DEALING WITH TREE SUCKERS
How to prevent them and what to do when you have them
If you see big roots exposed, curling or snaking on the soil’s surface around a tree, it can be a sign of trouble.
Tree roots normally grow just below ground, in the top 12 to 18 inches of soil. They spread much wider than most people realize, but they don’t stay on the surface unless they’re forced to. Roots can be exposed by:
When roots are above the soil, they’re easily damaged. They can be sliced by lawnmowers or string trimmers, or worn and torn by foot traffic. Damaged roots can’t do their job of collecting water and nutrients to support the tree.
Don’t try to rebury the roots by piling on more soil. The soil may end up too deep or tightly packed, so the fine feeder roots can’t absorb oxygen.
Do spread mulch over the roots. This will:
Do use an organic material such as wood chips or shredded wood. Spread it in an even layer 3 to 4 inches deep over the surface of the soil.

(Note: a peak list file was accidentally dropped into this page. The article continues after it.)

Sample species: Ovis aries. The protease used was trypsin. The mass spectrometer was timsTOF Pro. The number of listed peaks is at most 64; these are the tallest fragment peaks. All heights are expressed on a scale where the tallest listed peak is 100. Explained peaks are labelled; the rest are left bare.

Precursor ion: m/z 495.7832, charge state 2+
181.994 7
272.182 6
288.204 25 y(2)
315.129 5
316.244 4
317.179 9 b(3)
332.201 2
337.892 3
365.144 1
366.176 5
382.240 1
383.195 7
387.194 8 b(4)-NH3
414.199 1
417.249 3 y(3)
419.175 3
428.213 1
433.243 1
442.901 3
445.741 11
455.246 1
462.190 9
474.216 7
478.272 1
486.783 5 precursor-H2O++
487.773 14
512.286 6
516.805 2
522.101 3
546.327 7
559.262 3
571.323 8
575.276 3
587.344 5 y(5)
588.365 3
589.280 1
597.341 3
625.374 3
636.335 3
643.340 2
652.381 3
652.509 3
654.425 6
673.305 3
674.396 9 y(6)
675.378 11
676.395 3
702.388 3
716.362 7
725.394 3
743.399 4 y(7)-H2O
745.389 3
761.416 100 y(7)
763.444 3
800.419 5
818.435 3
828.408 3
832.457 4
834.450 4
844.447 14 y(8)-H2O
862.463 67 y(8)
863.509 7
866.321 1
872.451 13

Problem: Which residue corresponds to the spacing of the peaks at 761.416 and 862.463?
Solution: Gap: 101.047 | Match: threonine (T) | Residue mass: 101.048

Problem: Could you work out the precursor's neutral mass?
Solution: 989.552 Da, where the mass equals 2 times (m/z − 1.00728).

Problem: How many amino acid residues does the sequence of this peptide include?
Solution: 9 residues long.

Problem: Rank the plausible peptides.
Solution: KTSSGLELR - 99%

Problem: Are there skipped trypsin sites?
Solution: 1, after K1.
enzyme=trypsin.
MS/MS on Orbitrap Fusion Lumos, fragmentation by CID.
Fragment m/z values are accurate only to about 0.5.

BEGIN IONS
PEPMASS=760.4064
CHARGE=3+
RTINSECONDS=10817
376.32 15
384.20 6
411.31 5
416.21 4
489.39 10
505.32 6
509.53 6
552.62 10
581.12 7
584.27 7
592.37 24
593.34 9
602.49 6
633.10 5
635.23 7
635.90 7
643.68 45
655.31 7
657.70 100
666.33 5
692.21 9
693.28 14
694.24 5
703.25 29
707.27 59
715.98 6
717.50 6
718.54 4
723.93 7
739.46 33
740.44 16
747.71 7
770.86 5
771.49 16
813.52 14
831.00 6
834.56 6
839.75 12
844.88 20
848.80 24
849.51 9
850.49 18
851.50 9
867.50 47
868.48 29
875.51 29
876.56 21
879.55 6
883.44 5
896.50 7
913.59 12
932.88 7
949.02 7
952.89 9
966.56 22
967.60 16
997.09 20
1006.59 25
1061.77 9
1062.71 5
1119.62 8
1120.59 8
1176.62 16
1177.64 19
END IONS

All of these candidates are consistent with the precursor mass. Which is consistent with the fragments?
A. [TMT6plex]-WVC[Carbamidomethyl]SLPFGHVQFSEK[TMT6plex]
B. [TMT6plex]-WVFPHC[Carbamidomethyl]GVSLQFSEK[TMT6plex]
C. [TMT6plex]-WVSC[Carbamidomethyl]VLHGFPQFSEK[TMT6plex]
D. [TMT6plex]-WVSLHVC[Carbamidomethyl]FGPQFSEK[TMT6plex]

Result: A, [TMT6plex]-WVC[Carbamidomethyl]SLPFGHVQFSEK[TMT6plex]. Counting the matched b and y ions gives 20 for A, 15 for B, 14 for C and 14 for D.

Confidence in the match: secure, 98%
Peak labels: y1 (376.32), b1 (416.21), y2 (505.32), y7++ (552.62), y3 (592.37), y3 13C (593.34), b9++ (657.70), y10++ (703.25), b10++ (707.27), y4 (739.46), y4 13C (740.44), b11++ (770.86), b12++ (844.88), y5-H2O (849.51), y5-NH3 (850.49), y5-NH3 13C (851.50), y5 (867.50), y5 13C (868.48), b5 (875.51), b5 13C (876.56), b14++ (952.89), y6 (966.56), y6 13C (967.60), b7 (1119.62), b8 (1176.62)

Do make the area of mulch as large as it needs to be to completely cover the exposed roots, even if that means covering an area of lawn. It’s healthier for a tree to be surrounded by mulch than by grass.
Don’t pile mulch against the bark of a tree; that can lead to rot or disease. Always spread it evenly. Be on alert. The mulch will decay over time. When it grows thin, you can add more mulch right over the old, as long as it never gets more than 3 to 4 inches deep.
Exposed roots aren’t just a dangerous tripping hazard; they can spell danger for the trees they support. Take steps to protect mature trees by protecting their roots with good cover and insulation and then stay clear so you don’t create problems by your well intentioned attention.
Photo courtesy of Bartlett Tree Experts.